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Hall County Sheriffs Office rides out the recession
Furloughs affect manpower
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Hall County Sheriff’s Deputy Ezio Comparini prepares for a Tuesday afternoon shift out on the roads of Hall County. The recession meant more crimes in 2009 and the sheriff’s office had to keep up with the demand despite a shrinking budget.

For the Hall County Sheriff’s Office, 2010 will be much like 2009: trying to do more with less.

An economic climate that forced the county government to implement furloughs that drain the sheriff’s office of 3,000 manhours a month has also contributed to more calls for service. A down economy typically results in more thefts, and the sheriff’s office has scrambled to keep up, said Hall County Sheriff Steve Cronic.

“The demand for our services has increased while at the same time we’ve got reduced staffing because of the economy,” Cronic said. “When I look back on 2009, I’m really proud of the men and women here who have stepped up when we’ve asked more of them.”

Despite the cuts in personnel funding to the department, the sheriff’s office still had a year to be proud of, Cronic said. He pointed to numerous recognitions the office received during 2009, including national awards for its School Resource Officer program, ADVANCE Summer Camp and honors from the Governor’s Office of Highway Safety for traffic enforcement. Deputy Joe Groover was named 2009 Deputy of the Year by the Georgia Sheriffs’ Association, marking the third time in four years a Hall County deputy has received the award.

Meanwhile, federal grants paid for 18 new in-car computers for patrol supervisors and a replacement for the Hall County Dive Team’s 20-year-old truck.

Cronic noted that the Hall County Jail took in close to $5 million by charging other counties to board inmates, a figure he said represents about 5 percent of the county’s general fund budget.

“Without that and without those efforts, there would be no way the county could meet the demand for services countywide.” Cronic said. “We’ll continue to work toward doing everything we can in our power to help the taxpayers with things like the boarding program.”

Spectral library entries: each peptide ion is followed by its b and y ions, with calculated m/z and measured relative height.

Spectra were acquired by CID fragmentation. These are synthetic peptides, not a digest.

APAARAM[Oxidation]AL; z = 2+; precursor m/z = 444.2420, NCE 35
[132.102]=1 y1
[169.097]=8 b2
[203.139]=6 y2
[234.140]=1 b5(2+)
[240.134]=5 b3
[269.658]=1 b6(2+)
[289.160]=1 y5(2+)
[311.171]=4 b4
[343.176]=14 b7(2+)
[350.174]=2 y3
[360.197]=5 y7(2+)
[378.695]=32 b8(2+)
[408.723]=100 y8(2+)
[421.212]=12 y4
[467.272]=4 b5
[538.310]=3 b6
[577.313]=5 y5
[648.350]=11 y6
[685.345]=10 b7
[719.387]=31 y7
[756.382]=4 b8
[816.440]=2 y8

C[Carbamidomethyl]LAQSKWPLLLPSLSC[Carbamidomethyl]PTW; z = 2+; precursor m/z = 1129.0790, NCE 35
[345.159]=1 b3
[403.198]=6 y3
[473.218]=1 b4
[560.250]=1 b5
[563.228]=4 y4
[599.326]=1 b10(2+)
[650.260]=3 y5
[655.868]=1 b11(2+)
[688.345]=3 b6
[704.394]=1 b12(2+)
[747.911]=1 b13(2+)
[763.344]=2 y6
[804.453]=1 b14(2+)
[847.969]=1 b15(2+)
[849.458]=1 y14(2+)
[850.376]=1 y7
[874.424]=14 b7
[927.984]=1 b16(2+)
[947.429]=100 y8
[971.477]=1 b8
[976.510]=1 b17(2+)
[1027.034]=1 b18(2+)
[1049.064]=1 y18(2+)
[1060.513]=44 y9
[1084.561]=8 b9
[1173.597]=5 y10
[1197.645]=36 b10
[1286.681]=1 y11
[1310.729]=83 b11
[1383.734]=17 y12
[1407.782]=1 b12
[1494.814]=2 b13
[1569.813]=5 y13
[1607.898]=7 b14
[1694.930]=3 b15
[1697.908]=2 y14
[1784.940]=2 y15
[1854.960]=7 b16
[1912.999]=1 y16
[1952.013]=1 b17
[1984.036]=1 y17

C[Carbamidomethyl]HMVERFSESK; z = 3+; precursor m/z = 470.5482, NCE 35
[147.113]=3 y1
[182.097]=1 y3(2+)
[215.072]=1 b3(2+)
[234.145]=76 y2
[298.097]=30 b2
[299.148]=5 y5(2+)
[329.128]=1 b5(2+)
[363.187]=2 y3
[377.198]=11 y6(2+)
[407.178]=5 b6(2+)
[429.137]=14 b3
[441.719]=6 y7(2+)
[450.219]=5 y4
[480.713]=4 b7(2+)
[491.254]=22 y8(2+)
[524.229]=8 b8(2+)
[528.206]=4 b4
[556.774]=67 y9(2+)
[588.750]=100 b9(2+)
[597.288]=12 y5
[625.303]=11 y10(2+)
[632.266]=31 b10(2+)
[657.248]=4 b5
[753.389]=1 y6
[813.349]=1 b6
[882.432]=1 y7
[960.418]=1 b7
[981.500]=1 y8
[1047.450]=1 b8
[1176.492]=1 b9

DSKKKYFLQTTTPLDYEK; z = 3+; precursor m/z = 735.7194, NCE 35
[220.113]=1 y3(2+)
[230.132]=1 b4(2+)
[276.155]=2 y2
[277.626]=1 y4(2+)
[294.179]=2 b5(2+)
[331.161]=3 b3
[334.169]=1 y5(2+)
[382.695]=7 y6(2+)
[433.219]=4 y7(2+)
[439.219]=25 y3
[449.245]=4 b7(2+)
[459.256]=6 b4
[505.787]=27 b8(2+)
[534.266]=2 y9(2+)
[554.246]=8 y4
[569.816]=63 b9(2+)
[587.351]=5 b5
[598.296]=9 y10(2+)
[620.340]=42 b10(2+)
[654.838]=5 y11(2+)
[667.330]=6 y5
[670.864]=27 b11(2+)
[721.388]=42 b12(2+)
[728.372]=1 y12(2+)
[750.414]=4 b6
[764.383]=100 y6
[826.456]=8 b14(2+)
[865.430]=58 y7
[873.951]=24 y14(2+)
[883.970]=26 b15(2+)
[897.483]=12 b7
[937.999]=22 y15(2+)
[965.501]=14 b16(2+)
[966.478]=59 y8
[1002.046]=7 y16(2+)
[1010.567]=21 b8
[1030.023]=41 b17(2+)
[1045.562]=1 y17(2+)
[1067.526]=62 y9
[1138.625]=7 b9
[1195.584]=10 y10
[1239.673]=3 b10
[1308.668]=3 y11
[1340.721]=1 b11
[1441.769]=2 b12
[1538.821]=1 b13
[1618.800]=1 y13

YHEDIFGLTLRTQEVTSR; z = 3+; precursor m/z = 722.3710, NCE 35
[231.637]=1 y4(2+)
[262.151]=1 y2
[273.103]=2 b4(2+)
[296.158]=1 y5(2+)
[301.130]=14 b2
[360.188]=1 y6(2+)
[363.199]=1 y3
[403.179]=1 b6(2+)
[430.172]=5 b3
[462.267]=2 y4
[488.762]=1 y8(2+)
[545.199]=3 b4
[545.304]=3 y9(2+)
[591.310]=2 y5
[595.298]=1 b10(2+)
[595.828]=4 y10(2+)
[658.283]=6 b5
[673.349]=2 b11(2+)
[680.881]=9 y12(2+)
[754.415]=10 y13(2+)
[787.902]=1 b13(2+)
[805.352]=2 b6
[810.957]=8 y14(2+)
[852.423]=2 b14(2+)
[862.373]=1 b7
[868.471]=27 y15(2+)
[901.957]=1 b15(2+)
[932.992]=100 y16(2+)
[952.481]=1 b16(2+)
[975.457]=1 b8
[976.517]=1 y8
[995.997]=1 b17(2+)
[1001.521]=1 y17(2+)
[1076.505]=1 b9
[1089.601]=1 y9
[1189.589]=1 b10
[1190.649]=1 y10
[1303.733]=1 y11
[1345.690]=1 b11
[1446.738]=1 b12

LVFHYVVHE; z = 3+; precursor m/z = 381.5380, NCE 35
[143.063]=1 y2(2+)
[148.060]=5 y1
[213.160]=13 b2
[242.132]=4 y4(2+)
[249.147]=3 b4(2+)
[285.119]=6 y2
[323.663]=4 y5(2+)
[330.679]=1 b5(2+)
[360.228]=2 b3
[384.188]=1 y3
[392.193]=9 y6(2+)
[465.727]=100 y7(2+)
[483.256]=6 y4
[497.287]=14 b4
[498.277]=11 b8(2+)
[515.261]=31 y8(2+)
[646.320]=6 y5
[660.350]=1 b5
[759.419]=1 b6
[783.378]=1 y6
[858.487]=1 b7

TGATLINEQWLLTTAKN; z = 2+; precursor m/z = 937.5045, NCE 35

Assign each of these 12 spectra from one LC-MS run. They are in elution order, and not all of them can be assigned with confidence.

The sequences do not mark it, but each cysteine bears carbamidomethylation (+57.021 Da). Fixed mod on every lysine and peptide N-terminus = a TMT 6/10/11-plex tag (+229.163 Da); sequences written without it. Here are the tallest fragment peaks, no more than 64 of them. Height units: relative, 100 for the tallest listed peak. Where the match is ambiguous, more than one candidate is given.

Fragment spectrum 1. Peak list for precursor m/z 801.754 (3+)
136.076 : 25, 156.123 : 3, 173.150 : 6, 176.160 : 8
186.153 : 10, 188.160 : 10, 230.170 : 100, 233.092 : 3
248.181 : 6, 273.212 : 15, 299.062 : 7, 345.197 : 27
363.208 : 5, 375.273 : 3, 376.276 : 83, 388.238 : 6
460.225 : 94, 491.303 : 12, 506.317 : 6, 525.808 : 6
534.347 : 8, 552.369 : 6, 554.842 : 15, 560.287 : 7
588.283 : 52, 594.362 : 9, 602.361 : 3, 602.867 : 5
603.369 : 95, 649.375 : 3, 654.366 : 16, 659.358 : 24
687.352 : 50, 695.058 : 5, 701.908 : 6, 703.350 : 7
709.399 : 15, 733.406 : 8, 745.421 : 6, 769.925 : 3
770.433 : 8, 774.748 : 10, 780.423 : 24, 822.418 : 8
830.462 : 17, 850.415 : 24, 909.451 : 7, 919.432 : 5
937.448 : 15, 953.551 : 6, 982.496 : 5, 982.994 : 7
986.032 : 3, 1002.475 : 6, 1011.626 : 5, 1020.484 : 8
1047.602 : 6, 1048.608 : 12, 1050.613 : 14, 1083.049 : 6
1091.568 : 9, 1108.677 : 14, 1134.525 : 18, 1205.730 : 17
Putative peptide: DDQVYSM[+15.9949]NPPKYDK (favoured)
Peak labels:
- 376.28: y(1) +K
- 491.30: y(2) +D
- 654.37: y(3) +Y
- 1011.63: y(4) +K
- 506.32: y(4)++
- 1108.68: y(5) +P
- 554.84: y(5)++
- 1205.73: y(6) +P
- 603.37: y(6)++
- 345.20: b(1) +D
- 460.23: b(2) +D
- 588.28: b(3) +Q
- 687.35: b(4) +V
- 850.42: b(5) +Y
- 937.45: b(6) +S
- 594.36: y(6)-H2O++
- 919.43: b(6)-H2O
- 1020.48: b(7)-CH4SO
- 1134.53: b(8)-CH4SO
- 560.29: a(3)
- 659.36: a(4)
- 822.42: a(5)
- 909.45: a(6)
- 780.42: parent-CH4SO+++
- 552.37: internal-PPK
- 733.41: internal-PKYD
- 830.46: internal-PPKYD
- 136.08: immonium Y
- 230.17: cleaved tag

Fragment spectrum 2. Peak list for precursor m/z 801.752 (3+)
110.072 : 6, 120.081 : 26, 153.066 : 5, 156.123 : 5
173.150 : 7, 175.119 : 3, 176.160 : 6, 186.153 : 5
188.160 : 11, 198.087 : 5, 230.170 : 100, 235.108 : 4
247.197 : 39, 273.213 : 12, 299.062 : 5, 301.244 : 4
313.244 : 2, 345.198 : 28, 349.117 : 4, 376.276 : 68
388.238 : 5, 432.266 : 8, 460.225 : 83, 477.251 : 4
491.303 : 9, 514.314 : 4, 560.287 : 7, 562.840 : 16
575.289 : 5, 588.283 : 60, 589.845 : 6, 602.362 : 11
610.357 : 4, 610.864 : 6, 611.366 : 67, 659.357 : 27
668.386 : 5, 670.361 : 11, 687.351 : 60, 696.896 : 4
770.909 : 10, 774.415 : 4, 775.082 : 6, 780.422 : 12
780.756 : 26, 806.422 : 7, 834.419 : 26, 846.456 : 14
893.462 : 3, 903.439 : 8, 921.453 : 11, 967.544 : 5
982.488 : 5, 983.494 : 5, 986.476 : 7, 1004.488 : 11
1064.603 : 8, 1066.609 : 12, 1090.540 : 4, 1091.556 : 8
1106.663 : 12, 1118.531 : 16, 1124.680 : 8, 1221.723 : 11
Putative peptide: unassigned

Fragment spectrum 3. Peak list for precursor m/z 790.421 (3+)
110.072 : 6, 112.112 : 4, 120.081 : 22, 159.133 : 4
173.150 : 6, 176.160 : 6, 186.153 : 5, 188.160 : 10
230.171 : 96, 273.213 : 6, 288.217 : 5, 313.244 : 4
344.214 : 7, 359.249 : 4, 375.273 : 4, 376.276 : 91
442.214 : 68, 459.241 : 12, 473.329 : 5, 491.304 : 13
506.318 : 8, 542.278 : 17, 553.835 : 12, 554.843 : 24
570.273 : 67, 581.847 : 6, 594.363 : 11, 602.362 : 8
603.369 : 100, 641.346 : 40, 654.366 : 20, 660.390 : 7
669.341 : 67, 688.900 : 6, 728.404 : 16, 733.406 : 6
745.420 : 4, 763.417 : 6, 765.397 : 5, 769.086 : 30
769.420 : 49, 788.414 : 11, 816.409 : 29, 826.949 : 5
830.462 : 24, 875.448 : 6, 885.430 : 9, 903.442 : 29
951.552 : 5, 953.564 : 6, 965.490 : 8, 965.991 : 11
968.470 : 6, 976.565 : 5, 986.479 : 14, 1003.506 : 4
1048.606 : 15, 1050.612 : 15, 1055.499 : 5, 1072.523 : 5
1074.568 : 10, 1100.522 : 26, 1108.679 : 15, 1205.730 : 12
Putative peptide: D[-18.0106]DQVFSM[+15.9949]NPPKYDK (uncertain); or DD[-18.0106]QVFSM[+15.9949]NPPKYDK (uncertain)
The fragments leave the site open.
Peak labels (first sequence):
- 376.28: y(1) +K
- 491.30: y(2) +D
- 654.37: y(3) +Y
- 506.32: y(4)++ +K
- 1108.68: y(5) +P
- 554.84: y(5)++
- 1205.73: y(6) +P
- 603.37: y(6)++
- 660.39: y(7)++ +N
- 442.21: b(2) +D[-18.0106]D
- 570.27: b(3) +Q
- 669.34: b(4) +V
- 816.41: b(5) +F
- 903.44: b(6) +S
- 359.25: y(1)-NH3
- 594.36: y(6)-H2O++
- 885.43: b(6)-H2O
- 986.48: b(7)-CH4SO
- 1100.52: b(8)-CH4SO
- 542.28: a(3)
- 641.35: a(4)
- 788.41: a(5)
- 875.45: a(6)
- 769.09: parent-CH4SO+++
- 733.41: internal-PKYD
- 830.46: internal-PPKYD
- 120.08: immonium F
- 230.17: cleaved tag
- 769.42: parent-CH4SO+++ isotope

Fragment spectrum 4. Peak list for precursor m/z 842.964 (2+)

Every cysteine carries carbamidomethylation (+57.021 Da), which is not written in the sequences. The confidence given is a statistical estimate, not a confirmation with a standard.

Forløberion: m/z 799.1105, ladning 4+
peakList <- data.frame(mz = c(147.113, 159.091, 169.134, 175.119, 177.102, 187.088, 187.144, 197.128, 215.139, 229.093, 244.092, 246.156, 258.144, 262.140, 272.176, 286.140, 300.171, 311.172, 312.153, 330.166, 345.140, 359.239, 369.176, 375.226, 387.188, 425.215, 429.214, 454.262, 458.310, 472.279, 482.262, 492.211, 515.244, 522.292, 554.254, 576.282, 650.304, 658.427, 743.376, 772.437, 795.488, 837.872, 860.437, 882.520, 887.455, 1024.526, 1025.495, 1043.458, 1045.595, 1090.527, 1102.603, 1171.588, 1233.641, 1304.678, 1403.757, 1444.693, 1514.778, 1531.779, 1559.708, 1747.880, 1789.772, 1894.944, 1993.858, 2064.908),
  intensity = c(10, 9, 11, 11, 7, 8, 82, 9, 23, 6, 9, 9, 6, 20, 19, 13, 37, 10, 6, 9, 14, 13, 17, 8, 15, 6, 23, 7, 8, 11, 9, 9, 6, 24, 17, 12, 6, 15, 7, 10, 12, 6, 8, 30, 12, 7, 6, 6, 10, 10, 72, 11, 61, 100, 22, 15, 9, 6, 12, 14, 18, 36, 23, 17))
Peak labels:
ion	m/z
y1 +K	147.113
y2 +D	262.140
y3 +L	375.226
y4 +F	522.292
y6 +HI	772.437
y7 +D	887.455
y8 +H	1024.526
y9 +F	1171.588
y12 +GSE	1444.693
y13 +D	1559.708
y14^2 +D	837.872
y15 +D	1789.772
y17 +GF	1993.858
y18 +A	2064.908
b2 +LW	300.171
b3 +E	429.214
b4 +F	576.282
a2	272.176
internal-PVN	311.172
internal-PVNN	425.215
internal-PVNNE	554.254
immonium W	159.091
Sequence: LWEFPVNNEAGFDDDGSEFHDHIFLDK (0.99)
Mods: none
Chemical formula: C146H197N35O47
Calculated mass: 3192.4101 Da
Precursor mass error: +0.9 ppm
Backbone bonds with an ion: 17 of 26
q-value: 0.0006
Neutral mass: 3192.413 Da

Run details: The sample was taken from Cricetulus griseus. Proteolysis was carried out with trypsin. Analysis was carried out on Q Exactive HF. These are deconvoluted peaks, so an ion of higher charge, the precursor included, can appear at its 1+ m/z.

In 2010, the sheriff’s office will continue to work to expand its neighborhood watch program, which has been important in preventing residential burglaries and has led to some arrests, the sheriff said.

“We really redoubled our neighborhood watch efforts this year, and it’s something we’re going to hit hard on this next year to combat the increase in thefts,” Cronic said.

The sheriff’s office has expanded its Multi-Agency Narcotics Squad partnerships to Forsyth and Cherokee counties, and drug enforcement officers look to share more information with investigators in those jurisdictions, Cronic said. The sheriff said the office’s continued narcotics work with federal law enforcement agencies will be more important than ever in the coming year.

“We’re seeing a lot of (drugs) come up from Mexico,” Cronic said. “We can continue to count on that trend being one of the challenges when it comes to narcotics, not just in this community but all our communities across the country.”

Perhaps the biggest resource upgrade envisioned for the sheriff’s office in a modest, economic down year is the Automated Fingerprint Identification System. Cronic said he hopes to use seized funds to purchase the system, which allows for quicker tracing of fingerprints using state and national computerized databases.

Near the end of 2010, the sheriff’s office will be up for reaccreditation by the Commission for Reaccreditation of Law Enforcement Agencies. Preparations for the assessment gives sheriff’s officials a chance to evaluate all aspects of operations.

“It’s a great framework to make sure your policies and procedures are in line and where they should be,” Cronic said.

The sheriff’s office will also study its staffing levels while it continues to operate under the constraints of furloughs, with a hope to bolster the personnel strength when the economic picture improves.“Our hope and our prayer is that the economy turns around and enables us to drop the furlough program and get back with full strength with the officers we have,” Cronic said. “We’ll be updating our staffing studies to make sure that we keep pace with the demand, or at least make known what the needs are.”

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